The feature cover story “Carolina Treasures” from the Fall 2022 issue of Project Upland Magazine comes to life in film.
Bird hunters can be classified in two ways: those who grew up hunting and those who did not. It’s a simple yet important distinction. It is often the first topic of discussion when you meet a fellow bird-dog enthusiast. Asking someone about how they got into hunting also means, “How long have you been doing this?”
Over the last three years, I have been blessed with the opportunity to film the stories of many seasoned upland hunters. The hearts of these hunters are similar; they have a passion for the birds, the habitat, and the dogs. However, there are differences among their motivations as well.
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When we head out to film, some want me to capture their dog working. Others yearn to connect with a bird so I can memorialize that moment of elegant movement and beauty. Finally, there are those who are excited for me to shoot behind their dogs or to drop my young English Setter Torfinn for a chance at some contacts of his own.
Last winter, I had the pleasure of filming with Stephen Faust. He personified all three of the motivations I previously mentioned. We met early on a crisp January morning at a gas station in central North Carolina. As we chased migrating woodcock with his handsome and smart Gordon Setters leading the way through the pine needle carpets of North Carolinian forests, I asked the standard question, “How did you get into this?”
“This is what I’ve always done,” was his short answer. Stephen isn’t one to explain everything all at once. He answered my question in bits and pieces throughout the next two days. His more nuanced responses were long, meandering strings of stories from his days hunting bobwhite quail and woodcock with his father behind setters and pointers. He told me of his habit of setting clear goals and pushing himself to complete them. While hunting birds and capturing amazing footage, I set my own goal to learn as much as I could from this master hunter.
His more nuanced responses were long, meandering strings of stories from his days hunting quail and woodcock with his father behind setters and pointers.Carolina Treasures – Fall 2022 Issue of Project Upland Magazine
When Stephen was young, he had three things he wanted to accomplish in his professional life. He wanted to race bikes, to be a professional chef, and to guide bird hunting. I could see the pride in his eyes when he mentioned that he had accomplished all three. I asked him what was next. He replied, “to continue to better myself and become the best guide that I can be.”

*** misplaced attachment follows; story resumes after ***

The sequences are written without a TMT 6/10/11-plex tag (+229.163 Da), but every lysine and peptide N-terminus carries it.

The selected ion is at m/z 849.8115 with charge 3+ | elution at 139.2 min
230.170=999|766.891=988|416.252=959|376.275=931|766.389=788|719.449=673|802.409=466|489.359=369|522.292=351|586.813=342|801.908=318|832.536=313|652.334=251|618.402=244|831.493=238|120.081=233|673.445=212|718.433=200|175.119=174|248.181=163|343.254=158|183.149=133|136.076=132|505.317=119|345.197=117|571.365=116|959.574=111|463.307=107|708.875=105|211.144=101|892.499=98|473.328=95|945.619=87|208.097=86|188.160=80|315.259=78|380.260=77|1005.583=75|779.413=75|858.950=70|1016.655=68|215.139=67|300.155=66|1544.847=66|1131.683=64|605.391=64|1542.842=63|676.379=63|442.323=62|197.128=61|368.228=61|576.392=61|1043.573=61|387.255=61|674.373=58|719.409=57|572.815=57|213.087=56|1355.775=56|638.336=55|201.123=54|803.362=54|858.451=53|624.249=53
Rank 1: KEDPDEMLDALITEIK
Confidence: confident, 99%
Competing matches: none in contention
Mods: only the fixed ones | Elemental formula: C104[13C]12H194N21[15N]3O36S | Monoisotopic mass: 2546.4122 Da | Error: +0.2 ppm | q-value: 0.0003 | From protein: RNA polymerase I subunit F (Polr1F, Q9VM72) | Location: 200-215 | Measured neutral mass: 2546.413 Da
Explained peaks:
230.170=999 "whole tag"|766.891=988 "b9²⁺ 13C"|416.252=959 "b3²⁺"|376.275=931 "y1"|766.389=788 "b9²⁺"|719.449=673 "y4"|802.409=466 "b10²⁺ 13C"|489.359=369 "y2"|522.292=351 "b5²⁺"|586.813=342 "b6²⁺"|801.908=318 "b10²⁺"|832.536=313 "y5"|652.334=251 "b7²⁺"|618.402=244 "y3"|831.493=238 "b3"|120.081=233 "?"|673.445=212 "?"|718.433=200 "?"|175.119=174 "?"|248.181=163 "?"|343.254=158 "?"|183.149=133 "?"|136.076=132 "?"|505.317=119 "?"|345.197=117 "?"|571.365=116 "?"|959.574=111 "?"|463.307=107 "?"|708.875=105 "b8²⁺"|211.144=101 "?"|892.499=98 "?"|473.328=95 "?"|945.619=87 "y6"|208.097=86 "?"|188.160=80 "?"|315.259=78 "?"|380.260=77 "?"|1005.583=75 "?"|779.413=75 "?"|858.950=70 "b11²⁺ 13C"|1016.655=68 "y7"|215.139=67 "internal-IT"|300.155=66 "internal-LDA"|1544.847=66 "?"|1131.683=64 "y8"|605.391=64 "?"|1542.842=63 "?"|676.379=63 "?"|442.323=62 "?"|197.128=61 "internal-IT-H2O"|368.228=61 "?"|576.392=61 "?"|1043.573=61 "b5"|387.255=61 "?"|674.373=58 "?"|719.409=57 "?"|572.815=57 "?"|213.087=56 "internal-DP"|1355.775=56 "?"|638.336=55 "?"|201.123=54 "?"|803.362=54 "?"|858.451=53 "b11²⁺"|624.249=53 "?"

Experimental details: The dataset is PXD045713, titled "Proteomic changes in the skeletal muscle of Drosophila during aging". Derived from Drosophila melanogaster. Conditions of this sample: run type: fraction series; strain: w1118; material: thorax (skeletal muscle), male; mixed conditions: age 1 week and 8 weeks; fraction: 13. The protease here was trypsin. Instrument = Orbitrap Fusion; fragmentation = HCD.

To Stephen, perfecting his line of Gordon Setters is part of becoming an extraordinary guide. As a young adult, Stephen read the short story “The Woodcock Gun” by Gene Hill. In this tale, the main character is described as shooting woodcock with an old hammer gun and big-headed Gordon Setter. Being a lover of old-fashioned lore and lifestyle, Stephen desired to hunt over the same regal breed. Soon after, he had his first Gordon, Toby. From there, he meticulously found traits and characteristics in Gordons from around the world to breed into his stock. Most recently, he brought in two imported dogs, Arlo and Hazel, from Slovakia. His love for his dogs and this pointing dog breed can not be overstated. He intimately knows the way they work: slow, cautious, meticulous. I watched in amazement as they crisscrossed the terrain, bounding 30-40 yards in front of us, and then belly crawling, sniffing every leaf and twig for a whiff of their quarry.
Being from the Northeast, I have a strong connection with woodcock. Walking up to a point and not knowing whether Torfinn has found a ruffed grouse or woodcock on the other end of his nose is a great feeling. I’m never disappointed to see that little russet rocket blasting out through the leafy cover with nothing but a friendly whistle left behind, even when I am targeting grouse. For Stephen, the woodcock is his preferred target. He quoted an old uplander by saying, “the sportsmanship of the hunter is inversely related to the size of their quarry.
I did not grow up hunting. As an adult onset hunter, those who have are a goldmine for me; they’re a wealth of knowledge and inspiration. As Stephen and I came to the close of each day, I was able to run my own setter with a couple of his black-and-tan cousins. As the dogs searched, I hunted for as much treasure as I could in my short time with this highly skilled uplander. I left the North Carolina woodlands with renewed vigor to train Torfinn with tools and tips that would help him to become a magnificent wild bird dog.
Young hunters like me need experiences like this. It doesn’t need to be a long term mentorship; just a day in the woods with a seasoned hunter can make a difference. I anxiously anticipate when I’ll be in Stephen’s green Gumleaf boots, a handful of well trained dogs and a hungry young hunter by my side. I’ll pass on my own stories and techniques, shaped by my times with master uplanders who shared such treasures with me.
Kevin is the lead filmmaker at Project Upland. He is obsessed with Ruffed Grouse, Trout, and Filming and Photographing the pursuit of both. Telling meaningful stories about people and their passions is what drives Kevin in his filmmaking career. Hailing from Pennsylvania, Kevin and his young English Setter "Torfinn" can be found in the woods all year round enjoying creation and any adventure they stumble upon.